YANG GAO GORN

YANG GAO GORN

By : KEN BARRETT

16 August 2017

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summary : Family recipes collected to preserve the authentic cooking of earlier generations, indicated in the restaurant name, which means “like olden times.”

For the first three years of its existence, Yang Gao Gorn has occupied one of the most eccentric locations imaginable for a Bangkok restaurant. Deep into one of the sois off Paholyothin, near Ari BTS station, one would find a futsal court. Passing through the crowd of players, one ascended the staircase of what was little more than a concrete framework, and on the upper level would find the restaurant.

The décor was no décor. There was a long counter, and a bare room with salmon-coloured walls. The only visual distraction was the futsal being energetically played on the court below, visible through the large windows.

On our most recent visit, Peur Pirom was preparing to move to a new premises in Phaholyothin Soi 14. The new place is an attractive old house, and the restaurant will have seating on two levels. It will open later in September.

Business has been good, because despite the strange location, Yang Gao Gorn has been attracting lovers of traditional, home-cooked Thai food. The restaurant name translates as “like olden times,” and is jointly owned by Peur Pirom and his father, who had collected all the old recipes that had been passed down through the family. The idea was to preserve the authentic Thai cooking of earlier generations.

We opened with a salad of jicama (160 baht), or yam bean, the rooty vegetable that grows underground, and which was prepared here shredded and served with celery, cucumber and mint leaves; the taste was light and crunchy and slightly sweet, with a citrus flavour to the dressing.

A dish of sun-dried beef (180 baht) that had been pounded and then grilled had a nicely dry, fatty-flavoured quality that went well with the cold beer. Fermented pork sausage (160 baht), a favourite dish of the north and northeast, was fried in breadcrumbs, adding a crunch to the familiar pungent taste. Roasted shrimp paste (150 baht) that had been prepared with coconut milk and is scooped up with cabbage leaf and cucumber slices was one of those simple items that are hard to stop eating.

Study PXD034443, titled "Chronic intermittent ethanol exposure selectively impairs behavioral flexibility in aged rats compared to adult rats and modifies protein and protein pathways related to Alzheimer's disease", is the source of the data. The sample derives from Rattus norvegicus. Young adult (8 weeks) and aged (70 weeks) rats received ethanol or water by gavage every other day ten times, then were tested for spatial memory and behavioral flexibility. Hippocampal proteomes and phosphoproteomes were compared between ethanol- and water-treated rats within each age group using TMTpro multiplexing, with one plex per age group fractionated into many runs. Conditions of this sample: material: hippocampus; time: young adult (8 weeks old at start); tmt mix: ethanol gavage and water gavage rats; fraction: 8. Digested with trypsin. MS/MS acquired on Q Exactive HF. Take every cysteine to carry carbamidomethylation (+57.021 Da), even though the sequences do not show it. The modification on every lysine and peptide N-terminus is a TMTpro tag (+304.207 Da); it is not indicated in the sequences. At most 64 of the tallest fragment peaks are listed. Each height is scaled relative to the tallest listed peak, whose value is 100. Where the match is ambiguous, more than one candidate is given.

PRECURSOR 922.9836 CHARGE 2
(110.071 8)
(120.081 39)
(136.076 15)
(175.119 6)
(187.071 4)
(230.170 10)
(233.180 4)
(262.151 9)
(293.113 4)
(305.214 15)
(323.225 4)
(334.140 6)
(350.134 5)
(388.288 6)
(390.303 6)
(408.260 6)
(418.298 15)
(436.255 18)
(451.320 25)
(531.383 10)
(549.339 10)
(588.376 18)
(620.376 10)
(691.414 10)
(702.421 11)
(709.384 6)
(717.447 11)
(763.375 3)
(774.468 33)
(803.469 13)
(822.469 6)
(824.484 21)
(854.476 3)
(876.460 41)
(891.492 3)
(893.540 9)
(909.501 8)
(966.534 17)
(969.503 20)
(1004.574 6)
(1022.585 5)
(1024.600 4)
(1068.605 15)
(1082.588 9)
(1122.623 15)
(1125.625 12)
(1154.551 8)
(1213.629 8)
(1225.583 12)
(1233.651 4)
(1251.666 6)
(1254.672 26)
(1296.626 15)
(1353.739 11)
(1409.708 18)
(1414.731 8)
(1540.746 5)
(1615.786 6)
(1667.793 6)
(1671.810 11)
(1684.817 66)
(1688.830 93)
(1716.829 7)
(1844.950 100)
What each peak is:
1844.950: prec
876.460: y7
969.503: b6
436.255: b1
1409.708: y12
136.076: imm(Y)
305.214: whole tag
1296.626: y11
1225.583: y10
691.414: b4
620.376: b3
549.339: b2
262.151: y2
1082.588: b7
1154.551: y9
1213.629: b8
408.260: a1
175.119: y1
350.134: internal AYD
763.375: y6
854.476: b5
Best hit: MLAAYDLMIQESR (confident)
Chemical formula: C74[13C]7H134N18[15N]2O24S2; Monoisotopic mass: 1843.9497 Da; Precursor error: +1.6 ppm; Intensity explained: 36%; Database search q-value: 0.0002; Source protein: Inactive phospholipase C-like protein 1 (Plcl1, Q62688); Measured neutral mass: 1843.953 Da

Horseshoe crab (180 baht) was served as a mild pineapple curry, and sprinkled with little green roe. Duck egg with stewed fatty pork (60 baht) floated in a rich brown sauce, and sun-dried beef that had been finely sliced and stir-fried in coconut milk (220 baht) had a gentle, almost dessert-like quality. We ended with two small mullet fish (220 baht), deep-fried with lots of fried garlic, a robust dish that left no room for anything else except a dessert of toddy palm in syrup with crushed ice (35 baht).

Peur had told us on an earlier visit that when he and his father first opened Yang Gao Gorn, they had no idea how to run a restaurant, but that if it proved popular they would like to move to a new and more attractive location. That day has now come, and our prediction is that the restaurant’s reputation will be greatly enhanced. This really is the true taste of Thailand.